JAMESTOWN, Va. (WAVY) — A project, finished right before the pandemic started last year, now allows thousands of students across the country to virtually visit Jamestown thanks to expanded broadband access.
Mark Summers from Jamestown Rediscovery says the surprise success of the move cements the virtual programming as a regular option for schools.
“I honestly couldn’t have predicted how successful it was going to be and I’m really happy because it’s become so successful, that I want to keep it in the future,” he said.
With the completion in early 2020 of a project connecting historic Jamestowne to broadband access, students from around the world can now virtually visit the site where the country first started.
“The first customer we had was an American school in Paris, which was great because half the kids were French and half the kids were American,” said Summers. “Actually, the French kids had some of the best questions.”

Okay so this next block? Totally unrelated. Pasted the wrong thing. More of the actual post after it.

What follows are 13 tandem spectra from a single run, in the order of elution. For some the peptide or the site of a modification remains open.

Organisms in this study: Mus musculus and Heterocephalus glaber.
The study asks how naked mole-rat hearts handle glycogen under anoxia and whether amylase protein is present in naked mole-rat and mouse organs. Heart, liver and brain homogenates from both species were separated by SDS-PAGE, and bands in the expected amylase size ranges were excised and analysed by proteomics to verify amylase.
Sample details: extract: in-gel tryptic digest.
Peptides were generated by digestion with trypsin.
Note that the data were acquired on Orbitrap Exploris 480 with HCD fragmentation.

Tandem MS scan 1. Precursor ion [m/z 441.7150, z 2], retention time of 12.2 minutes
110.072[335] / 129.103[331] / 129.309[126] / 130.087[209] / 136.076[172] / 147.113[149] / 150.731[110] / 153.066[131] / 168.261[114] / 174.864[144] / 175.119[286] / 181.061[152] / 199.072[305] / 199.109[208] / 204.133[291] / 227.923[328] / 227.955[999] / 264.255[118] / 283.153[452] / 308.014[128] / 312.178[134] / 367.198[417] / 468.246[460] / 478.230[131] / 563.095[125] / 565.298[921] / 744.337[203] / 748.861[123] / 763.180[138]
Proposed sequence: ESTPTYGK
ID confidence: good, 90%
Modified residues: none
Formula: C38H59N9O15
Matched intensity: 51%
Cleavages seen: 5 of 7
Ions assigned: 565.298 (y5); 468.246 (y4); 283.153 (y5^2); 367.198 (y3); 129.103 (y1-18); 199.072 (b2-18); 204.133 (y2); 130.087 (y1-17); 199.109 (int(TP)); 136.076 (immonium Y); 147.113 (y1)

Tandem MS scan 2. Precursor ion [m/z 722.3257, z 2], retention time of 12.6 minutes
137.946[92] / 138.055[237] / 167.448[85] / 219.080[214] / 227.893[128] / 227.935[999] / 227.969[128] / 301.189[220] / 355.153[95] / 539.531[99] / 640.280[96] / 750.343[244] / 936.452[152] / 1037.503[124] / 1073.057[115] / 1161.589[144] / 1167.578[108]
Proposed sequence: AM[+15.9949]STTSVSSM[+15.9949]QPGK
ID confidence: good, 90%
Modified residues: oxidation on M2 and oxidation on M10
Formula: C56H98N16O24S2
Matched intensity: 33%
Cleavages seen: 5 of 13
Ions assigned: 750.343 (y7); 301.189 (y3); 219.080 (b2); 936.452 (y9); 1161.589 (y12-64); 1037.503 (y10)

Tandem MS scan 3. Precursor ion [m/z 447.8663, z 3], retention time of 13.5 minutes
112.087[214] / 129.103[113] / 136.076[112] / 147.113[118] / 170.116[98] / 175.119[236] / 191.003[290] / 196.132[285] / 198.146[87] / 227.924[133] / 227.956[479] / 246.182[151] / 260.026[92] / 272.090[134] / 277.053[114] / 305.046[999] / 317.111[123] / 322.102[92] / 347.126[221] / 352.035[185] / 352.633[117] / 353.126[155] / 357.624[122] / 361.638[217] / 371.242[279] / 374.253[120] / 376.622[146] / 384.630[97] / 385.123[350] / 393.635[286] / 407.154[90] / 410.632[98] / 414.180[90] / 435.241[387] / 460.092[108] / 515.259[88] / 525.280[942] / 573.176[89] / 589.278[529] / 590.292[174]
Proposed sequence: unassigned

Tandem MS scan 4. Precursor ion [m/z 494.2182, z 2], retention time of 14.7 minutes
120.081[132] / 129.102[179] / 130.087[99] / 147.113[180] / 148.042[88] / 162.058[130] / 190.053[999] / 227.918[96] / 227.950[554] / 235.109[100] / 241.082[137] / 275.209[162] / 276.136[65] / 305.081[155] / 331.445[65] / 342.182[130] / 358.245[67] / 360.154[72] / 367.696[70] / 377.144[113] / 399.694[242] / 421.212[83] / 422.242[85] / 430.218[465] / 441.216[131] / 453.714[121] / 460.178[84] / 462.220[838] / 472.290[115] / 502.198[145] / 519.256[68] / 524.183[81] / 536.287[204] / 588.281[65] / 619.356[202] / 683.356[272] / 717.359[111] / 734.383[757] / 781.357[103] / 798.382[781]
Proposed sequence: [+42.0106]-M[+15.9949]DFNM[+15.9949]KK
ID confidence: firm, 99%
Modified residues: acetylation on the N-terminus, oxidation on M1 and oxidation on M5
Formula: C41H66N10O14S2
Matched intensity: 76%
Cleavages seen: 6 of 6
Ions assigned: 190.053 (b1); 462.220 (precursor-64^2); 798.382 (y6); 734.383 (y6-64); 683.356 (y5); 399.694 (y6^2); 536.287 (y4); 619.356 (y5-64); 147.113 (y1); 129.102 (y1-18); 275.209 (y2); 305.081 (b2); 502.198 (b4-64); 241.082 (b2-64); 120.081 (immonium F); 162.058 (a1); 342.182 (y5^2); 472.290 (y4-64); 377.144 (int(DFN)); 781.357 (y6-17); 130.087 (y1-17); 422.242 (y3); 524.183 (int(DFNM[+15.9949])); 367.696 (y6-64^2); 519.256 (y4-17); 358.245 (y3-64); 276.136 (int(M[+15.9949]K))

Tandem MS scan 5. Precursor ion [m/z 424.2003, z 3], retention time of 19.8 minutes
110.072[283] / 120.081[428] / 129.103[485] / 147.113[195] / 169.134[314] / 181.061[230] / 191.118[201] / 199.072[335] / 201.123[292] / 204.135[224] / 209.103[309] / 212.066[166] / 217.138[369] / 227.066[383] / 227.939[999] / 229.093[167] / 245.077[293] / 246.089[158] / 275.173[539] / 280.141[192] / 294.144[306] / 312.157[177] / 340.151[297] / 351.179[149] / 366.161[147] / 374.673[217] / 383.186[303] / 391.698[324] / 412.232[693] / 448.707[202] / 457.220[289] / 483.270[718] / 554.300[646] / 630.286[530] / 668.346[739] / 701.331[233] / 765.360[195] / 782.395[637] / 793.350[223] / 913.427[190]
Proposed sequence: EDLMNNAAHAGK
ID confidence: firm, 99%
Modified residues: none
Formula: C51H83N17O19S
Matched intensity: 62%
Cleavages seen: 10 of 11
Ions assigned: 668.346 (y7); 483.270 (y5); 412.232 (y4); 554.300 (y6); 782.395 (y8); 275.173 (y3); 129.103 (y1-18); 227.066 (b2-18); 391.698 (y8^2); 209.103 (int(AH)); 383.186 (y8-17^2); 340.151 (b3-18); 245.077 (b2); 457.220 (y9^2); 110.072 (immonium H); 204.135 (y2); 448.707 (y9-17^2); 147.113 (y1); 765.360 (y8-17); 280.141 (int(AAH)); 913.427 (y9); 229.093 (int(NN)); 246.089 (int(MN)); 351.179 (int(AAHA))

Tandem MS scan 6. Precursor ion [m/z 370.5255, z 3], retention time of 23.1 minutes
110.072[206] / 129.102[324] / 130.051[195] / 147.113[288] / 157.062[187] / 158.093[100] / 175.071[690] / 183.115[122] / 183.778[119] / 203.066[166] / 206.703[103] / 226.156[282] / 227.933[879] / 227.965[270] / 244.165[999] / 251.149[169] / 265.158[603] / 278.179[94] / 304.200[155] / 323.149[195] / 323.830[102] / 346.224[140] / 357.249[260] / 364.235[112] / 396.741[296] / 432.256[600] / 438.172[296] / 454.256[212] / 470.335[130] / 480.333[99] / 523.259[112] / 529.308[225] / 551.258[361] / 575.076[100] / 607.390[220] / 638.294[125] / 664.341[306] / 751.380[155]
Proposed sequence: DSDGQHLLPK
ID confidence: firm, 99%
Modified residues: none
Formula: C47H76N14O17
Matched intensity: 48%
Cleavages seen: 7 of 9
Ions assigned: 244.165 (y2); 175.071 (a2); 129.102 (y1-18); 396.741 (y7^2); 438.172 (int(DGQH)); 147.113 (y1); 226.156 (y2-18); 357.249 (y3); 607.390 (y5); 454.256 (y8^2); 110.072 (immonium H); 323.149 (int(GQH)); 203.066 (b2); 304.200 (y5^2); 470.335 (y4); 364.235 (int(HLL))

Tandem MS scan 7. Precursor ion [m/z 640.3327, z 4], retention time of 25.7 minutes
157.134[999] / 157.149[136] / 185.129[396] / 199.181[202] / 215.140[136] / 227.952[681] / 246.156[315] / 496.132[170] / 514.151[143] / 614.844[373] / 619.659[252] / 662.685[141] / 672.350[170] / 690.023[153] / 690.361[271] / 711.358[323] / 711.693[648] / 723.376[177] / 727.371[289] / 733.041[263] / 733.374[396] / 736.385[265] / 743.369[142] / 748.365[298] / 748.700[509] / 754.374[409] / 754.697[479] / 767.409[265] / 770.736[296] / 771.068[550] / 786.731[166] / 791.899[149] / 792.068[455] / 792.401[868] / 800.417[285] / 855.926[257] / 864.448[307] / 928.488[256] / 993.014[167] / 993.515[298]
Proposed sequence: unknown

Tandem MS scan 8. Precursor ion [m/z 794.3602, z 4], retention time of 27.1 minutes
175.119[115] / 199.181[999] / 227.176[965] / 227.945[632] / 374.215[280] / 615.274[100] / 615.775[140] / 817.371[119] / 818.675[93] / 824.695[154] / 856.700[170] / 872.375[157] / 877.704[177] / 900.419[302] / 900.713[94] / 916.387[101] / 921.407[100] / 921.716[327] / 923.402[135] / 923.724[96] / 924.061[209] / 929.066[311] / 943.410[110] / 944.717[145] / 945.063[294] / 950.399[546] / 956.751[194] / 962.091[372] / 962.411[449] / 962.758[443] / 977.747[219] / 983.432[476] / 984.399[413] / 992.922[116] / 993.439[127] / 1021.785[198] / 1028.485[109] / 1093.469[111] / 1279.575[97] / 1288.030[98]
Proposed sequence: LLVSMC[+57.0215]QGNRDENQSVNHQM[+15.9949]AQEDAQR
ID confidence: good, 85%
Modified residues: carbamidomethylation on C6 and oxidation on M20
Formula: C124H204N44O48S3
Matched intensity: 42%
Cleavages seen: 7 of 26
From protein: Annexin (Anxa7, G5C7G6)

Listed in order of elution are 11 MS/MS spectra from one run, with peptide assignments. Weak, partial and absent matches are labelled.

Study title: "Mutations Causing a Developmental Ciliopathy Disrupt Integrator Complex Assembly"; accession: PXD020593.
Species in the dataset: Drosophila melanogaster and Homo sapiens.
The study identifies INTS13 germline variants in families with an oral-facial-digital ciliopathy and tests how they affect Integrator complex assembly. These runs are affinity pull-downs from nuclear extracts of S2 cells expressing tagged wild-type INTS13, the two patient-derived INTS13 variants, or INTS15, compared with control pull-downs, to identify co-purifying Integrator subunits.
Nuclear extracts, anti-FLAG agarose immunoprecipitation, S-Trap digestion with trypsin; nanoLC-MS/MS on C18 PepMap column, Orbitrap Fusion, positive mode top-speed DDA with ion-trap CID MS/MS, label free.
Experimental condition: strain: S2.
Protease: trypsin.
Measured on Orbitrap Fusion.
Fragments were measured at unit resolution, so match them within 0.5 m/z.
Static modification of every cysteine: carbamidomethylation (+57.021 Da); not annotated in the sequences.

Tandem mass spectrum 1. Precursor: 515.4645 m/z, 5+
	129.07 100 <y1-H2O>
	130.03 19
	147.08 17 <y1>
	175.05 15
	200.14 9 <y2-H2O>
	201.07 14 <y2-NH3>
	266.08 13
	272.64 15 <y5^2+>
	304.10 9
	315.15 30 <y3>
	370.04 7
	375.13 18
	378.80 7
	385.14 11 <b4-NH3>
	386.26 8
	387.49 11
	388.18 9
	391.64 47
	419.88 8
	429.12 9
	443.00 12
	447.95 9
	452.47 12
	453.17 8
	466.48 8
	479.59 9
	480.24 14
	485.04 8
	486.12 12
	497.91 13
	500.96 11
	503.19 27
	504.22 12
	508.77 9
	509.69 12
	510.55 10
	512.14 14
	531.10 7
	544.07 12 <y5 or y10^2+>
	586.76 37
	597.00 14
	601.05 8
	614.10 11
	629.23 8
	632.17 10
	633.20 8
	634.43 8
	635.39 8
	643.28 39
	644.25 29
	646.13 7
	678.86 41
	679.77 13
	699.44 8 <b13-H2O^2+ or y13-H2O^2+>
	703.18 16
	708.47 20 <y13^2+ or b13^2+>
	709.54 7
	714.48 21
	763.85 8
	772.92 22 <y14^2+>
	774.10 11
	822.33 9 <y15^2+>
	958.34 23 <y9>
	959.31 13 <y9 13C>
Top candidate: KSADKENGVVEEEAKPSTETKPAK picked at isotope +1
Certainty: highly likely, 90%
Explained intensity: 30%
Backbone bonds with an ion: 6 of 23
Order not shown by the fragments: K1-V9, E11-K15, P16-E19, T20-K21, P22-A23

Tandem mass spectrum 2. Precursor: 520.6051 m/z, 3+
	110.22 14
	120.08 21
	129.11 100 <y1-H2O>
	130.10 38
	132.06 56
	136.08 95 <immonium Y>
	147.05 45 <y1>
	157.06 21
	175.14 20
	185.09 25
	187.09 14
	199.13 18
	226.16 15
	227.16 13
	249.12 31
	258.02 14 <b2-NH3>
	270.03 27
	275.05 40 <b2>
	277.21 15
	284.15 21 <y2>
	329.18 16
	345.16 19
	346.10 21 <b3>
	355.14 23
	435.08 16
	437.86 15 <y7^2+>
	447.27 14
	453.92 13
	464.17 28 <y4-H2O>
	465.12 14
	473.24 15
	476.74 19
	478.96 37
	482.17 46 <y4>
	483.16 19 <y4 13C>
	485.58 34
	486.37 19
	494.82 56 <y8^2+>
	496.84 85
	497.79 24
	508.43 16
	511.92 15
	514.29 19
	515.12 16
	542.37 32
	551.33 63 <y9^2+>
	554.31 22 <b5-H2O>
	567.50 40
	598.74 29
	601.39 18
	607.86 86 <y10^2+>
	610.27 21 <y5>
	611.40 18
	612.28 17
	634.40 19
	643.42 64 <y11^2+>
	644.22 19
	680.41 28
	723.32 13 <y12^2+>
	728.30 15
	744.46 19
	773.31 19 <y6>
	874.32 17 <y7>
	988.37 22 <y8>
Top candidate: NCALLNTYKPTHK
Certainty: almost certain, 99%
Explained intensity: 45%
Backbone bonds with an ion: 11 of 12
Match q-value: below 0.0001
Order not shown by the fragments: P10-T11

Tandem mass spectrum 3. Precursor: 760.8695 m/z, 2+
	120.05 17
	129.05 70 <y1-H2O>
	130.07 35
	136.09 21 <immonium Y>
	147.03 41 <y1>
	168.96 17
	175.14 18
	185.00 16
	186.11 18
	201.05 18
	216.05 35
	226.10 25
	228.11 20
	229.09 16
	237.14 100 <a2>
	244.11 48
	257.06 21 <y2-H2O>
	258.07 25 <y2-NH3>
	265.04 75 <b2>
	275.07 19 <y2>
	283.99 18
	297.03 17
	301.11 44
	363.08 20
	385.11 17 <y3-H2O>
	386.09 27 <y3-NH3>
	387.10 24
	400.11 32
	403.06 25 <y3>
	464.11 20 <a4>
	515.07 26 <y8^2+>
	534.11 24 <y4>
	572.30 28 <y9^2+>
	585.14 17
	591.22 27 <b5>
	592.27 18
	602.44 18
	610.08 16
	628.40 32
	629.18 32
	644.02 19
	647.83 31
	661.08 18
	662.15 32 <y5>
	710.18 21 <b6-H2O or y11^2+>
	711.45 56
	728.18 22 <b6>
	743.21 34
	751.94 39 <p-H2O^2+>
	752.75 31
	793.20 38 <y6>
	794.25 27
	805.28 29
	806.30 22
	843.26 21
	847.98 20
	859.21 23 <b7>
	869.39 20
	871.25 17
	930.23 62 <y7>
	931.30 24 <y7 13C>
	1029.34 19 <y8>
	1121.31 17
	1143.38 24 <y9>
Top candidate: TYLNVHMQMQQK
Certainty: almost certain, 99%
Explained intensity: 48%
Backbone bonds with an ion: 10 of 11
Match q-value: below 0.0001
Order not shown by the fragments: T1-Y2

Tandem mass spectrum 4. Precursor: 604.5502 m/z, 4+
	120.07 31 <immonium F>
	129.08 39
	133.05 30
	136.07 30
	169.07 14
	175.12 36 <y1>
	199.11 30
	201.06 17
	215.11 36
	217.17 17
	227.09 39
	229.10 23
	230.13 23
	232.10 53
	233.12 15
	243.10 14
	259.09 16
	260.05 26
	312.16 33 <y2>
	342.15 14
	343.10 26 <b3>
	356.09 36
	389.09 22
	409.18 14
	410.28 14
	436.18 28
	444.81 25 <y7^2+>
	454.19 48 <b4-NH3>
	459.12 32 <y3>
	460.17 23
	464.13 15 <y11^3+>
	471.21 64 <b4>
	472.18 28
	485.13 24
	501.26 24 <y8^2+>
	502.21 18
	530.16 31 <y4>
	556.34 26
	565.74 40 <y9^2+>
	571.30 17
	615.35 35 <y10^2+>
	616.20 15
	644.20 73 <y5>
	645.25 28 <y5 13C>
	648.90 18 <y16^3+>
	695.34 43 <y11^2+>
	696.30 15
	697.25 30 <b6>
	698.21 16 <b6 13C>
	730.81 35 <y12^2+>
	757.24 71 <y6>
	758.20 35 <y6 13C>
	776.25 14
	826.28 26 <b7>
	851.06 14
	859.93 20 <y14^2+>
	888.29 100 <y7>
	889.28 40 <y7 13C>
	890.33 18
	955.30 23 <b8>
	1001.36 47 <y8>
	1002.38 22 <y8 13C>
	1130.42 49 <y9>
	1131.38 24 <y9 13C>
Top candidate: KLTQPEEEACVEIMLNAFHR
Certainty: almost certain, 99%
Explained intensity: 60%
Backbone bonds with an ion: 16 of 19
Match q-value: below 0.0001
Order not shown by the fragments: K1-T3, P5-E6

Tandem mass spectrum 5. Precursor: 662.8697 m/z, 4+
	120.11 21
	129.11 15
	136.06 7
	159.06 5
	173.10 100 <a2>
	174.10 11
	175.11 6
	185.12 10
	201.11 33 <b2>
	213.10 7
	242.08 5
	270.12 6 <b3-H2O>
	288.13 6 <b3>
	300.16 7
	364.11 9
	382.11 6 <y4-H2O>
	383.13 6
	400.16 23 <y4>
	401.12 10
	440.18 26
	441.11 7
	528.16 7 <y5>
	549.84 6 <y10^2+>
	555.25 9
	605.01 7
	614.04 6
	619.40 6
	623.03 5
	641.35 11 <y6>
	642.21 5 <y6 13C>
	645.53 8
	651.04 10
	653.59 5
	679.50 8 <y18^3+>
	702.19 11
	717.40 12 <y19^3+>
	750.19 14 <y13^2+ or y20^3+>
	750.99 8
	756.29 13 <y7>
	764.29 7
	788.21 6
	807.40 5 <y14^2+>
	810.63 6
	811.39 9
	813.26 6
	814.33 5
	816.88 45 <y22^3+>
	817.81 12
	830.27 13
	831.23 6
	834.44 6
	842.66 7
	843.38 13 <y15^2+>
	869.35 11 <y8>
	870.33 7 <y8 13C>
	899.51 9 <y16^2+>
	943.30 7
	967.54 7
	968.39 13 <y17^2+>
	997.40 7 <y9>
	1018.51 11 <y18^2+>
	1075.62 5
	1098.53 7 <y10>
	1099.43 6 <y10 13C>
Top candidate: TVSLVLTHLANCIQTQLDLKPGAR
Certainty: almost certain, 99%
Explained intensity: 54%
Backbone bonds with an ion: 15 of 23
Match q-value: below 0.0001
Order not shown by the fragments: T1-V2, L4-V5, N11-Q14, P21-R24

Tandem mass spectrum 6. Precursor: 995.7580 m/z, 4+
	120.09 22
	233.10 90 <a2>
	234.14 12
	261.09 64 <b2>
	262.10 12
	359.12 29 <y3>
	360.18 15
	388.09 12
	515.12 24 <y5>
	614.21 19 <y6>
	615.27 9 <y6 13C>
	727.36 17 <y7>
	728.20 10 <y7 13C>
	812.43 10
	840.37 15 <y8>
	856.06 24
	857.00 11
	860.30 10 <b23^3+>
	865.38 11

Cox Business worked with archeologists on-site to bring the 400-year-old fort into the future, something employees on site say was a heavily anticipated desire.
“A couple schools couldn’t afford to come here,” said Summers. “I think there was one from Kansas and another one from Pittsburgh and we attempted to do a virtual program four, five years ago, and it would cut off.”
Employees say these virtual tours make history more accessible for schools on a budget, bringing in schools from Los Angeles and Detroit to the site.
The virtual tours also give more time for historians to share the story of Jamestown.
“It’s easier to do a field trip online because you don’t have to wait for children to go to the restroom,” said Summers. “You don’t have to wait for the gift shop. You can just start teaching and you actually have more time with the students.”
With their new broadband connection, those from Jamestown Rediscovery say they hope to continue to expand their virtual programming in the future to include more information on continued archeological digs at the historic fort.